By Dan Rubinstein

When Shawn Duke moved to Ottawa from Nigeria to study Architecture at Carleton University, he wasn’t aware of the historical significance of the buildings on Parliament Hill.

He planned to get a degree, find a job somewhere in Canada and start designing houses and skyscrapers.

Students at work in the CIMS Lab

Students at work in the CIMS Lab

Nearly a decade later, Duke has both a Bachelor of Architectural Studies and a Master of Architecture from Carleton, and thanks to the skills he gained while part of the Carleton Immersive Media Studio (CIMS), he’s spent the past three years working on the team that’s renovating Centre Block—the first comprehensive renewal and modernization since it was built more than 100 years ago and the largest and most complex heritage rehabilitation project ever undertaken in Canada.

“I was in awe,” Duke says about the first time he toured Centre Block as a student. “The amount of intricate, ornamental detail is amazing.

“Not being from this country,” he adds, “it’s been really incredible to have an opportunity to get involved in something so important.”

Duke, an intern architect with Architecture49, is assisting with the restoration of Centre Block’s structural and aesthetic features and the design of a new welcome centre.

Much of his work involves a Building Information Model (BIM) of Centre Block—an extremely accurate 3D digital representation tied to a database of non-graphical information that allows architects, engineers and other construction professionals to share details, helping them not only document heritage elements but also anticipate and solve renovation challenges.

Building Information Model (BIM)

Building Information Model (BIM)

It’s a continuation of what Duke did at CIMS, a research centre affiliated with Carleton’s Azrieli School of Architecture & Urbanism that’s playing a key role in the Parliament Hill work and is a global leader in the use of new and emerging digital technologies for architectural rehabilitation and heritage conservation.

“CIMS has a studio-like environment,” says Duke, one of nearly 100 graduate and undergraduate students who have contributed to the lab’s work on Parliament Hill and one of eight to begin working after graduation for CENTRUS, a joint venture between the HOK and WSP companies leading the renovations.

“The setup at CIMS before the pandemic was that everybody sits near other people and helps each other. That mirrors what happens in industry and it’s a fantastic way to learn.”

Carleton Students Find Career Success After Working on Parliament Hill Rehabilitation Project

Creating a Stamp in Time

Hilary Romaniuk, who finished her Bachelor of Architectural Studies at Carleton last year and will be returning to start a master’s degree next fall, got an early start at CIMS.

After her first year, Lara Chow, the associate director of CIMS, asked the 18-year-old if she wanted a summer research job.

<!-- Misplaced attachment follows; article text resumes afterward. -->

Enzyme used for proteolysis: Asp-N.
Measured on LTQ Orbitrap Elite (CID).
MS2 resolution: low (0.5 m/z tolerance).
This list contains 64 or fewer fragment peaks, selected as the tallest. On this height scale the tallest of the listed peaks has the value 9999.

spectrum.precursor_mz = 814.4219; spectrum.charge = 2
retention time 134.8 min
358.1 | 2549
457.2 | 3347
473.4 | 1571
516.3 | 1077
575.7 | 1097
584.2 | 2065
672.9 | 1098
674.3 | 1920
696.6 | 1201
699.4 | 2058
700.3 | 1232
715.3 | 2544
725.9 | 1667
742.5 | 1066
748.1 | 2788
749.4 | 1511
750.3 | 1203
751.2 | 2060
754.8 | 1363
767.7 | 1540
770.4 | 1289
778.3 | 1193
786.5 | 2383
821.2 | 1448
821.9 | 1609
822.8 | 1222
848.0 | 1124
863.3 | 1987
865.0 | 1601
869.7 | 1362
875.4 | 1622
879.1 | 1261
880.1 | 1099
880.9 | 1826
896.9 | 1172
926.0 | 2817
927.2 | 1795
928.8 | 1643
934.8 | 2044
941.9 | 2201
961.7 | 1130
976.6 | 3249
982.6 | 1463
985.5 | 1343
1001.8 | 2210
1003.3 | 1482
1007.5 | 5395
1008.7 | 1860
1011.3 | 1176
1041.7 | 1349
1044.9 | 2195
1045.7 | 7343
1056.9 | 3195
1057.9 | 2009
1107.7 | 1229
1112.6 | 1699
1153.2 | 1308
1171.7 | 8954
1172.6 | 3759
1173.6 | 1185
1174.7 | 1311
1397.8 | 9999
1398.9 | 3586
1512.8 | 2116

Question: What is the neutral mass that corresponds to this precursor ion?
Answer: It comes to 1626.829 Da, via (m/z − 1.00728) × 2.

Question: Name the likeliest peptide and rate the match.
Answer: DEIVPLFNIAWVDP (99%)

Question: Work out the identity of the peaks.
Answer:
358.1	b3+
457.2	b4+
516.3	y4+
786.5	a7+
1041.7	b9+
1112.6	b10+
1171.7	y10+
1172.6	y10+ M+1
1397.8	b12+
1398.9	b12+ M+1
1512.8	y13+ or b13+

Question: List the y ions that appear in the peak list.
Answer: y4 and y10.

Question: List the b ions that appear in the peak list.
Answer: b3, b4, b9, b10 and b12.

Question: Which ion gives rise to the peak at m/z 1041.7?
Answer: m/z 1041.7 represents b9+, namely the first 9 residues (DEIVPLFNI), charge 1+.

That position, which Romaniuk is doing full-time during a year off before grad school, helped her become proficient with Autodesk Revit—software that’s used to create BIMs—and become part of the lab’s Centre Block crew.

Senate Chamber in Centre Block's East Wing

Senate Chamber in Centre Block’s East Wing

BIMs for heritage structures use laser scanned point cloud and photogrammetry data to ensure that all deformations and details are captured. “Walls and floors are rarely straight and angles are usually not 90 degrees,” Romaniuk explains.

“When you want to document the as-found conditions and figure out how to restore them, it can be very challenging. But that’s something CIMS is very experienced at doing.”

The lab has essentially created a perfect “stamp in time” of Centre Block—stonework, shelves, sculptures, everything—which CENTRUS is using when determining which elements to fix and which to replace.

BIMs are like a common language for the wide array of professionals who work on projects of this magnitude, says Romaniuk, who is now passing on the knowledge she has learned at CIMS to incoming students.

“These digital workflows and techniques are among the main skills I picked up and I’m confident that they’ll continue to help me in my career,” she says.

“As a research lab, we’re not always limited by deadlines or resources. We can step back and have big critical conversations about the broader world and what we have to offer.”

Student at work in the CIMS Labs

Stepping Stone to Career

Centre Block and other partnerships involving CIMS are not only technically challenging, they also require intense communication between dozens of people with different roles from a range of organizations.

As a project lead at CIMS for some of the most challenging heritage BIM work, Tyler Grunt co-ordinated a large team of students and worked closely with CENTRUS—a skill set he has brought to his current job as a BIM specialist at Pow Engineering in Ingersoll, Ont.

“CIMS exposed me to industry practices that involve constant communication and collaboration,” he says, “and prepared me for my current work.”

For the new heritage conversation projects that Grunt has been involved in at Pow, he’s been able to seamlessly integrate some of the digitization and modelling techniques he learned at CIMS into the company’s workflow and apply these methods in new areas.

“Because of the grand scale of the Centre Block project, we were involved in so many different workflows,” he says. “There was a steep learning curve, but it was the project of a lifetime because of both the building and the group of people it brought together.”

Carleton Students Find Career Success After Working on Parliament Hill Rehabilitation Project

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Monday, June 7, 2021 in , ,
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